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Vallarta Living 

Ada Colorina: Painting the Simple Life of Mexico

May 19, 2020

"My ideas are from my village from when I was a little girl. It was a palapa village with a lot of fruit trees, especially banana trees, and the gentle river where I loved to play." - Ada Colorina
Puerto Vallarta, Mexico - Ada has been a friend since I first met her at an outdoor art show on the Rio Cuale here in Puerto Vallarta and was drawn to her colorful paintings. This is her story. She got her nickname Colorina from her father, Daniel Inchaurregui Bernal, an expressionist artist, who recognized how much Ada loved the bright vivid colors of their rural Mexican village.

When she was a little girl, they would walk together through the dirt streets along the river and into the beach town of Puerto Vallarta while looking for moments of inspiration and scenes of local people that could become the subject of his paintings. He taught her the importance of composition and perspective and the secrets of paints.

"My ideas are from my village from when I was a little girl. It was a palapa village with a lot of fruit trees, especially banana trees, and the gentle river where I loved to play."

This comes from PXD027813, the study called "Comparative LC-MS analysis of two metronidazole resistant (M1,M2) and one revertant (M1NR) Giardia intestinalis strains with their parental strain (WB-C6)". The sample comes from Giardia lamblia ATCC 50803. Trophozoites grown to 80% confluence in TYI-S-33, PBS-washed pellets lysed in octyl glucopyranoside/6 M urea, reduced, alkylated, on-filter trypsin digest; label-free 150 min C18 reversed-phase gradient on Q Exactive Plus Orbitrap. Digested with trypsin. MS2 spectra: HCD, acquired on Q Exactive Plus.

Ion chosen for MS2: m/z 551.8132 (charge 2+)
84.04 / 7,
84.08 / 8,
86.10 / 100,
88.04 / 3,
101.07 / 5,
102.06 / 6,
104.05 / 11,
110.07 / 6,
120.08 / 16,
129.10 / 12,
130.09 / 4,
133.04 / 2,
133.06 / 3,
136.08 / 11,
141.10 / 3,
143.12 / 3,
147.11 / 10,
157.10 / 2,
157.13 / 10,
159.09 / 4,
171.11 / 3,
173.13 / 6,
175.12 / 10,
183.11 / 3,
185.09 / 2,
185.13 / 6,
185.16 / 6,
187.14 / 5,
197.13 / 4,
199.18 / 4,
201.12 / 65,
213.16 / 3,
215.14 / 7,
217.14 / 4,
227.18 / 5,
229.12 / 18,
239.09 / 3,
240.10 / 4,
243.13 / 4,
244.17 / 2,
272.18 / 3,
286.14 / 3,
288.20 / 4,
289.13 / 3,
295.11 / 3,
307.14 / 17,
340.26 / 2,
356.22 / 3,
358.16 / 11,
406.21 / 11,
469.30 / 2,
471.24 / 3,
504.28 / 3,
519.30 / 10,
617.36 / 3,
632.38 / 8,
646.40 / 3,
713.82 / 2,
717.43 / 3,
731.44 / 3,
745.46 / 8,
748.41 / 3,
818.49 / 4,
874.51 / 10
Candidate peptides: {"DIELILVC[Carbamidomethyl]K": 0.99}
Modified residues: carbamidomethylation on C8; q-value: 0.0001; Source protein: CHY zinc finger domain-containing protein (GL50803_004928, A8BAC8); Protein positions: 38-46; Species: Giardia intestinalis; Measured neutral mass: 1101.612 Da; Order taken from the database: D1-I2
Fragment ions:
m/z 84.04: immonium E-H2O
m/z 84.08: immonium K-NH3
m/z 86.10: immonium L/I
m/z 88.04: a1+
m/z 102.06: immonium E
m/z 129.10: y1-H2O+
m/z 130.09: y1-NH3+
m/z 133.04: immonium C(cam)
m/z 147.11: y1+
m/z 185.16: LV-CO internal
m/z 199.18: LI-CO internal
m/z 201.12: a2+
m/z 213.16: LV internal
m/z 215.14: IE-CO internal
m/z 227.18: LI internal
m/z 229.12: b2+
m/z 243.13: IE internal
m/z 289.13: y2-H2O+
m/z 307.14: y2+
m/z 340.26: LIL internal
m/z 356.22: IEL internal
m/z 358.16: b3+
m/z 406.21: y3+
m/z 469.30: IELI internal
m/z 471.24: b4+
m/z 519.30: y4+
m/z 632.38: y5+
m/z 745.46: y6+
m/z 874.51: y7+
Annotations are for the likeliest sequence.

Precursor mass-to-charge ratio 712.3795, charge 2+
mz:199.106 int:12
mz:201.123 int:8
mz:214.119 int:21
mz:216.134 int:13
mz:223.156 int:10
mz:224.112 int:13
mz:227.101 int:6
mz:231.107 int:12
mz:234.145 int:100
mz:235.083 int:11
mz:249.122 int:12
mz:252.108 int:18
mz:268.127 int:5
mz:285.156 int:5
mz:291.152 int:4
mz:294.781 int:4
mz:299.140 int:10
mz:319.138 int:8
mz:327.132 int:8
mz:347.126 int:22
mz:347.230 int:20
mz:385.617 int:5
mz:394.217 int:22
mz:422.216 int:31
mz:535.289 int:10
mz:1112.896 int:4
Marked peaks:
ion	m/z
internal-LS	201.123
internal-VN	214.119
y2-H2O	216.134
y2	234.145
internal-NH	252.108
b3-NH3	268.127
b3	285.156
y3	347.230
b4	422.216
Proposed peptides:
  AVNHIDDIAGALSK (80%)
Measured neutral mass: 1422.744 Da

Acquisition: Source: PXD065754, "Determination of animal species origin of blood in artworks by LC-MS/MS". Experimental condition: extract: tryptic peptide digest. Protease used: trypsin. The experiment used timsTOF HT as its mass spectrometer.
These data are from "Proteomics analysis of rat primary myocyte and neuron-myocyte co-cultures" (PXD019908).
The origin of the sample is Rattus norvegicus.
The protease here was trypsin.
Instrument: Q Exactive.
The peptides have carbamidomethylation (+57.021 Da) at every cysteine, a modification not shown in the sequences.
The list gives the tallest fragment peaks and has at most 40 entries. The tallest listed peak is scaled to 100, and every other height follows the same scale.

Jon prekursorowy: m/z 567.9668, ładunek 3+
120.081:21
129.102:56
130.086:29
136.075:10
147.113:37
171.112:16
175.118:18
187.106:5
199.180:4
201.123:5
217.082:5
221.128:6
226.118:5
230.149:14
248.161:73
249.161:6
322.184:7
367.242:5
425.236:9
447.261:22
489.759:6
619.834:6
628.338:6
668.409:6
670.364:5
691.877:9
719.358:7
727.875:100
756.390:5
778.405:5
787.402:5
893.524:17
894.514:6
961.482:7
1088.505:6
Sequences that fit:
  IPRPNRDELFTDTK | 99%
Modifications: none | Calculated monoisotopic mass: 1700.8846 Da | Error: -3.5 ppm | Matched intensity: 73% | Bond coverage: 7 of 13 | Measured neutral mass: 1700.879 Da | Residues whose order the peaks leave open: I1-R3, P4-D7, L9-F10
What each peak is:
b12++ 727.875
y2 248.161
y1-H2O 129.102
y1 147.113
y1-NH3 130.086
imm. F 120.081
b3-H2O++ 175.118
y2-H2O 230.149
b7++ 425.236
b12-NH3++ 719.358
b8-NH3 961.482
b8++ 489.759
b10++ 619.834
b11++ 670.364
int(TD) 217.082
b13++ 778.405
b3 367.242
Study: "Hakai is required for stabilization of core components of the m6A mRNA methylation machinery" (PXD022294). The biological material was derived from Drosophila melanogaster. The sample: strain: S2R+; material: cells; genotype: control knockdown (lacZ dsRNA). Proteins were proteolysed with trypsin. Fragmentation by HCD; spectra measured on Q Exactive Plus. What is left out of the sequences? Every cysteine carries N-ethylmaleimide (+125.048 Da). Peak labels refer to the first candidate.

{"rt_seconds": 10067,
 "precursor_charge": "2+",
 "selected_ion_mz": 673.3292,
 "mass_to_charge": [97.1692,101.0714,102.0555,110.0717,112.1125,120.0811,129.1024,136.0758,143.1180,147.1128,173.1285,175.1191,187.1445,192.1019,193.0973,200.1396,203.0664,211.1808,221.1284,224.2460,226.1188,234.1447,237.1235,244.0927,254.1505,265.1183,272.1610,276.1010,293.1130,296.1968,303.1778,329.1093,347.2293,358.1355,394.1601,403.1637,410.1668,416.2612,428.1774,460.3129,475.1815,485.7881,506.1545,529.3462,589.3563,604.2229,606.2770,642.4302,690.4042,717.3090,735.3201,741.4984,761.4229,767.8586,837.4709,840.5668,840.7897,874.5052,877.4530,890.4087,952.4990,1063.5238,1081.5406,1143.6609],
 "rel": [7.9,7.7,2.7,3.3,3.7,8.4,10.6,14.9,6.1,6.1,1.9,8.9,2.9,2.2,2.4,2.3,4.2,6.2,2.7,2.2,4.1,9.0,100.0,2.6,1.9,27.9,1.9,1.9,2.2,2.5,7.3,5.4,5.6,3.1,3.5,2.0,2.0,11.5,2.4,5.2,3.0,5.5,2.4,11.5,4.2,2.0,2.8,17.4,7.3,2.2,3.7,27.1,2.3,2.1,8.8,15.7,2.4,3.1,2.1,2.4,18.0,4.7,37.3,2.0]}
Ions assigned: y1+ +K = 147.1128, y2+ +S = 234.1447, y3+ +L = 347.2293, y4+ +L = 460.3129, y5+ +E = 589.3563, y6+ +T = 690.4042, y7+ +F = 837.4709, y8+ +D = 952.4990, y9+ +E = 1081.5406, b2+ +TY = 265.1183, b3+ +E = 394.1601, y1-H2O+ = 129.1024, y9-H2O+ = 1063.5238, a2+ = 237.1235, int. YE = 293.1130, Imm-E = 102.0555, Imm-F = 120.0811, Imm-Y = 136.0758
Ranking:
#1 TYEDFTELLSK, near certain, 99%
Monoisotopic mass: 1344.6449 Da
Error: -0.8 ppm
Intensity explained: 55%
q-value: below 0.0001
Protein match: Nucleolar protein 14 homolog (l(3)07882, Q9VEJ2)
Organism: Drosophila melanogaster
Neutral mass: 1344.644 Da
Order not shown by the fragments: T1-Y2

Her first works were on little paper cards for her family. Then she began to paint on any surface available… rocks, family furniture, the refrigerator, and even on material later made into pillows. All in the bright vivid colors of her surrounding life. Finally, she graduated to canvas, preferring to use acrylic paints due to the humidity in this tropical climate as they dry faster than oils.

While in high school she started to study Henri Rousseau's jungle paintings and some of the primitive paintings of Mexico done on amate paper, made from tree bark. During this time, she realized she wanted to adopt a more narrative style to include the history of old Vallarta in the way she expressed her subjects. She wanted to tell a story with each painting, conveying the life of her people.

Ada's simple and sometimes whimsical paintings are in the style of the "naif art movement" originating in France in 1885. Naïve art is simple, childlike, colorful, and innocent and considered done by artists with no formal training.

Manual Lepe, also from Puerto Vallarta, was the first Mexican artist admitted into this school. During his life of 1936-1984 he eventually became famous for his works. Ada tells me she knew about him but never met him for by the time she was growing up he was often away from Vallarta. She did know Regino Carrillo who worked with Lepe and was influenced some by his style.

Paintings by Ada are for sale in the Corsica Gallery in Vallarta, and in her home studio, which can be visited by appointment. She does commissions and has shown in several art exhibitions over the years.

For more information, send her an email, or visit her Facebook page.


Sandra Cesca has lived in Puerto Vallarta for 12 years. She is a cultural tour guide with her own small business: Puerto Vallarta Walking Tours. She is also a cultural photographer and writer whose work can be found on Your Cultural Insider and Sandra Cesca Photography. Contact her: sandra.learn.vallarta(at)gmail.com.